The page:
The fundamental state of apps hasn’t changed in the past five years. They are smarter, faster, and there are definitely more of them. However, the basic story remains the same. You go to an app store, browse for an app and tap “install,” then it pops up on your home screen some time shortly after.
Downloading an app is a long process with several disconnects, not to mention the challenge of discovering and choosing which apps you want to download in the first place. I know that I often forget what I was doing and why I wanted the app by the time I’m actually in it. While we’re used to this process, to be frank, it’s terrible.
I’m going to outline another way of thinking about app delivery that I think will be possible in the near future; one which makes discovery faster, installation transparent and the home screen close to redundant. This concept, called “dynamic delivery,” involves delivering an app to your phone, not directly because you told your phone to install that app, but rather in response to a request for some content or action that is best delivered by installing that app.
Spotify did a similar thing for music
Do you remember the first time you used Spotify?
Where is my music? The music I downloaded … ?!
Spotify moved our understanding of music from a model where music was installed on your devices to a model where you had access to everything, but no ownership relationship with anything. Over time, Spotify has honed the product to help people understand and feel reassured, while also feeling connected to the music they consume frequently on Spotify.
This shift in the model of how we own and access content is the beginning of a trend that will extend to the apps that provide us with access to that content. Why does a user care if they own the New York Times application? The NYT app is simply the best way to get access to the content that the user wants. If I want to view an NYT article, why not show me that article in the NYT app, whether or not I currently have that app installed?
What is installation, anyway?
Installing an app is something of a misnomer from our Windows days, where the process of making software run was a lengthy one that required files and data in many, many different places, but it’s the term that users understand. On iOS, for example, installing an app is (pretty much) just dropping a zipped-up folder into an applications directory.
Web pages aren’t “installed.” At the core, both apps and Web pages are collections of text, images and styling information, along with a computer program that handles anything more fancy — dynamic content, transitions, etc. In both cases, this program is run on your phone and manipulates the text and images. The only difference is how the application gets to your phone, and there’s a pretty big experience gap here.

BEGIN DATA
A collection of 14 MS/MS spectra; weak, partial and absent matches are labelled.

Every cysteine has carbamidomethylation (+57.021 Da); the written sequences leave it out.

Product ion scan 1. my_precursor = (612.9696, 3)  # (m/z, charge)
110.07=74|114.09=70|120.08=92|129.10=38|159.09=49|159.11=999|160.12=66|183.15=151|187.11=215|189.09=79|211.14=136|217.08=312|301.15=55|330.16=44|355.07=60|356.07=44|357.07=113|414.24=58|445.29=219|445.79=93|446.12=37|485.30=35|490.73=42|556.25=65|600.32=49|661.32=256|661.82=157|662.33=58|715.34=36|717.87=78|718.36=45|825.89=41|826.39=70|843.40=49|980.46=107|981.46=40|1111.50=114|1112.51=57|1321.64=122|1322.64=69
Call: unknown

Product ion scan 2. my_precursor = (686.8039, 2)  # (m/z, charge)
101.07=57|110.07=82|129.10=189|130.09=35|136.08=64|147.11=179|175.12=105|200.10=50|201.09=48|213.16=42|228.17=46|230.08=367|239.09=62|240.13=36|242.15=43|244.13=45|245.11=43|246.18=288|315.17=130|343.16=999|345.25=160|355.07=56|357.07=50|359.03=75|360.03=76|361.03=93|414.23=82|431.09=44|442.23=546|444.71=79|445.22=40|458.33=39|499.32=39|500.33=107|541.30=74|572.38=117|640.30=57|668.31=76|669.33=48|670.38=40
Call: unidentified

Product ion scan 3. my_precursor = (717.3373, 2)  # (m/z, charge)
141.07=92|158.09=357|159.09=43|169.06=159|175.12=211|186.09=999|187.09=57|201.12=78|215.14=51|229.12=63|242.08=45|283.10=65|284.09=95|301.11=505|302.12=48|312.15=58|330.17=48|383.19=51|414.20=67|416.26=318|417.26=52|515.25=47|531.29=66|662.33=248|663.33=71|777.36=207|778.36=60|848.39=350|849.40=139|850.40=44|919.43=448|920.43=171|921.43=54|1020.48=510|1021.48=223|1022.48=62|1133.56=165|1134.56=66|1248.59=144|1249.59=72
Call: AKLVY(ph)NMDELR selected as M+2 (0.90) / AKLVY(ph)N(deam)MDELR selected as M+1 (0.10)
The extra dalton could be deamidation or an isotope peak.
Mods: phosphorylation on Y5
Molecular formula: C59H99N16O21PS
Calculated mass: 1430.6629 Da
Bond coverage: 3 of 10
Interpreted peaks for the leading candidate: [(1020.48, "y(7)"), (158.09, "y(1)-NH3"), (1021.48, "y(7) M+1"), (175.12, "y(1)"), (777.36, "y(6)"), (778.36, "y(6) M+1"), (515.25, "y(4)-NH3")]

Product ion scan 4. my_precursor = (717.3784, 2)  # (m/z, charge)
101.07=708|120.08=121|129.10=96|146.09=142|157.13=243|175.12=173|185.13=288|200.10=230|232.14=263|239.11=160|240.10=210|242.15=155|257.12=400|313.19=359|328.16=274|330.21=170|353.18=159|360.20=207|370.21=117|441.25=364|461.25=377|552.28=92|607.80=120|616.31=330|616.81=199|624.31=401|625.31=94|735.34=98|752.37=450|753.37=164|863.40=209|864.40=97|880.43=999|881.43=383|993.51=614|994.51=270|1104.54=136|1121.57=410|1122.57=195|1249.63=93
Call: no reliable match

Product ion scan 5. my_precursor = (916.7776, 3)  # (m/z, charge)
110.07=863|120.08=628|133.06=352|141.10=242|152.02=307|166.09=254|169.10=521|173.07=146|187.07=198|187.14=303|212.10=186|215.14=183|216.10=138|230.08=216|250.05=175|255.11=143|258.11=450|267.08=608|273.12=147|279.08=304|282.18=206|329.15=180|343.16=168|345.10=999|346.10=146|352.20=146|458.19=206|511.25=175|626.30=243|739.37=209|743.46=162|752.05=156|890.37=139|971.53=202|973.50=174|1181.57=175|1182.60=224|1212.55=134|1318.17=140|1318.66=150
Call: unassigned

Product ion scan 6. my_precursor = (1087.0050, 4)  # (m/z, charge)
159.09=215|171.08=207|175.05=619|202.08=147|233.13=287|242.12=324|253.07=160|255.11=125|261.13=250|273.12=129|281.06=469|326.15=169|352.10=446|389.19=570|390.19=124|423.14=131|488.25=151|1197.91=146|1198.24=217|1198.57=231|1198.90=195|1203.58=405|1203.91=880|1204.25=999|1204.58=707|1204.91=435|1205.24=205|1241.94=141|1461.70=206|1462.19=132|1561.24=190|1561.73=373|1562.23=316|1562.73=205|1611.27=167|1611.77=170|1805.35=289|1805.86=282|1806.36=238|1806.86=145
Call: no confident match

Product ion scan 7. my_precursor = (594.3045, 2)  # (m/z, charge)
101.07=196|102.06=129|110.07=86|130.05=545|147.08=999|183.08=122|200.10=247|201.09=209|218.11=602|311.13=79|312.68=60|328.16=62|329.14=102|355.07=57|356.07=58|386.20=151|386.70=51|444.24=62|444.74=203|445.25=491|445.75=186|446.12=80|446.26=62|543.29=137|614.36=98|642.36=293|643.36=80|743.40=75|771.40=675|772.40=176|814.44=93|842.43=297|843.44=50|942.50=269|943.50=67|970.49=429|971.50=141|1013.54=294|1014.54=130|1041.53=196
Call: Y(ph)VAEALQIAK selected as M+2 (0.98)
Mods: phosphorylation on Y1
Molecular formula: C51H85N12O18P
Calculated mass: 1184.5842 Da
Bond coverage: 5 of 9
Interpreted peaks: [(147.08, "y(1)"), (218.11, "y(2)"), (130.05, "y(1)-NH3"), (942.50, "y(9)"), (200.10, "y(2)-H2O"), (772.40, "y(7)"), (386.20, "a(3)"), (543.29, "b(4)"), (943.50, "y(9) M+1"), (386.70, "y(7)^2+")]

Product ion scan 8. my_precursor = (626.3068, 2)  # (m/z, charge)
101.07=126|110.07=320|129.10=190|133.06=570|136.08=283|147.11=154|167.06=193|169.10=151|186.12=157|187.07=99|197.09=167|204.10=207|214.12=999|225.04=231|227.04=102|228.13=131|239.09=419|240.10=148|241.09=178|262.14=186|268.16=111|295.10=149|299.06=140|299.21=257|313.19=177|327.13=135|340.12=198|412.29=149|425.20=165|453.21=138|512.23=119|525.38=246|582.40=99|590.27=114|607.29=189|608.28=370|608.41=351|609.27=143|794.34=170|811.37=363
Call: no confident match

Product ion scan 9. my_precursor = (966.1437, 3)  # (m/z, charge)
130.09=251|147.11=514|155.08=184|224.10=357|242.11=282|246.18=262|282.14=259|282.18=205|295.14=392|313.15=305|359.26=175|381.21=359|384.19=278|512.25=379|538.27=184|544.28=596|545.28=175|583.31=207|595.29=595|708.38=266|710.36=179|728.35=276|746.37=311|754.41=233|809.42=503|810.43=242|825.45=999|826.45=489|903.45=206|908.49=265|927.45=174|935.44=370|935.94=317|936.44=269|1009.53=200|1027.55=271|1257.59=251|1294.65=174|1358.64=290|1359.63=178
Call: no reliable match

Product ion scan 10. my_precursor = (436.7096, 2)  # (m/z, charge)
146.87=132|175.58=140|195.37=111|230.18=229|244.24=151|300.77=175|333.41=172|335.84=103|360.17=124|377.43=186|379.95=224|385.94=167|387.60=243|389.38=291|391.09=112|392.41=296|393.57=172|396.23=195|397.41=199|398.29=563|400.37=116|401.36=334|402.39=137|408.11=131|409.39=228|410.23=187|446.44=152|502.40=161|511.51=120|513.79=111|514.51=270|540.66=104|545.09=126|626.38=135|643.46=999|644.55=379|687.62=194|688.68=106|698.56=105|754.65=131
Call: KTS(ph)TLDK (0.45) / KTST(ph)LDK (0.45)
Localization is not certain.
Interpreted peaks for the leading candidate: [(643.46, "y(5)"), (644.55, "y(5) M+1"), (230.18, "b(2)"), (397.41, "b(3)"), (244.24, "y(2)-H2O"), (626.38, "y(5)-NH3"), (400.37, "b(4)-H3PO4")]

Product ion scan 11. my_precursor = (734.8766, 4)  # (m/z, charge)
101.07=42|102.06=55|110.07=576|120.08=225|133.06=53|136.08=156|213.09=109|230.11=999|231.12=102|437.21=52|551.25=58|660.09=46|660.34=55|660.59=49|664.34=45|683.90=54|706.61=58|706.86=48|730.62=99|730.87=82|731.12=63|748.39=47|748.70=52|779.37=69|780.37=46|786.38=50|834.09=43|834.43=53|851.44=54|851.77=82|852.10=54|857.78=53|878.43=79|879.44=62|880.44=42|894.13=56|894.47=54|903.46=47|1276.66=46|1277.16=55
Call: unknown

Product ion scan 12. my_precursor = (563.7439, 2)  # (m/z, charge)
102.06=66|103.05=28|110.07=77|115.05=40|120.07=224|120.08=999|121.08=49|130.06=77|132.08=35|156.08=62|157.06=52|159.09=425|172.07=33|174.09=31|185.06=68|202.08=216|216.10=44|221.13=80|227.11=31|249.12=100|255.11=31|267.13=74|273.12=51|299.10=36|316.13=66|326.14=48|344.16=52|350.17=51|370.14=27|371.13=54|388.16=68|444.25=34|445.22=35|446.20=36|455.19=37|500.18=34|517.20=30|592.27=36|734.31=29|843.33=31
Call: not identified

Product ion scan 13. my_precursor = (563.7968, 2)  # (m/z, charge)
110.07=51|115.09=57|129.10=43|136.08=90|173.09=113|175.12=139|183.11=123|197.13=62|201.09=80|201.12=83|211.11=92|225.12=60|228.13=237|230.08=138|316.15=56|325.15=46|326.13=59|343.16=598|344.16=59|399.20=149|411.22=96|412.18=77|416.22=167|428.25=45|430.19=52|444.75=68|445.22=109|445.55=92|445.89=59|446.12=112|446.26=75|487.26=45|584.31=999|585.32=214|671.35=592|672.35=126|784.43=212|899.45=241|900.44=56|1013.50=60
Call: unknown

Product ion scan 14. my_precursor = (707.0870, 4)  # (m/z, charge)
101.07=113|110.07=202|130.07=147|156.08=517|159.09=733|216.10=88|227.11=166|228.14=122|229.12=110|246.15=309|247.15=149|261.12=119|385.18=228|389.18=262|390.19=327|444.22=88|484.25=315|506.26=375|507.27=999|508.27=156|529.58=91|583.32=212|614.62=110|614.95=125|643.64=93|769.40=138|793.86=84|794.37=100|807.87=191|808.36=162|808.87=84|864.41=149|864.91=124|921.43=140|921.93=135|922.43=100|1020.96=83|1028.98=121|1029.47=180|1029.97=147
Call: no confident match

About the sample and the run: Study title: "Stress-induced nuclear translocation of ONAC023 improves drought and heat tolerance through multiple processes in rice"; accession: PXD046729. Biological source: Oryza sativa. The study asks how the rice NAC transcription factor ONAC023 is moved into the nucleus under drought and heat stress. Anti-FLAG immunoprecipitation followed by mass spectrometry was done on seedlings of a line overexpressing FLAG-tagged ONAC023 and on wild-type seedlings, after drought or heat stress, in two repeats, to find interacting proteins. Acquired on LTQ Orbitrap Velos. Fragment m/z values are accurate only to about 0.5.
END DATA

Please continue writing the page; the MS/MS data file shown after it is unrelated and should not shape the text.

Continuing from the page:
A Web page triggers the download of all of the images, text and application logic simply by browsing to a Web address. Once it’s downloaded and available, it begins to interpret and run the code it downloaded. This is clearly superior from an ease-of-use perspective for the consumer, so why do mobile apps follow the much more involved convention of installation, when we had a better way of doing things before we even invented the current generation of mobile apps?
This shift in the model of how we own and access content is the beginning of a trend that will extend to the apps that provide us with access to that content.
The fear of dynamic delivery all comes back to security; specifically, our fear that people could run programs that do pretty much anything on our phones (Arbitrary Code Execution, if you’re interested in reading more). In the old world, a feature like this would allow malicious app developers to access your personal information, delete files and even render your phone unusable.
The Web (and Web browsers) were built from the ground up with the assumption that no outside party could be trusted. It’s almost true to say that the Web browser’s primary goal is isolating the Web page from your computer in a way such that it is safe to allow the Web page to do clever things on the page while leaving your computer totally untouchable. The program on the Web page can only read or modify information that belongs to the page itself. This concept is called “sandboxing.”
Mobile apps employ sandboxing, too, but for software installed on your computer or phone, it’s much more difficult to completely isolate the installed app from the overall functionality of the device. The software is more powerful, has direct access to the hardware of the device and is (by design) able to access your file system (so that you can open your files), your Internet connection (so that it can load data), etc.
Sandboxing + review = safety
If I download an app at random from the App Store, there is (theoretically) no risk to me, my data or my phone. This is a very powerful statement.
The first steps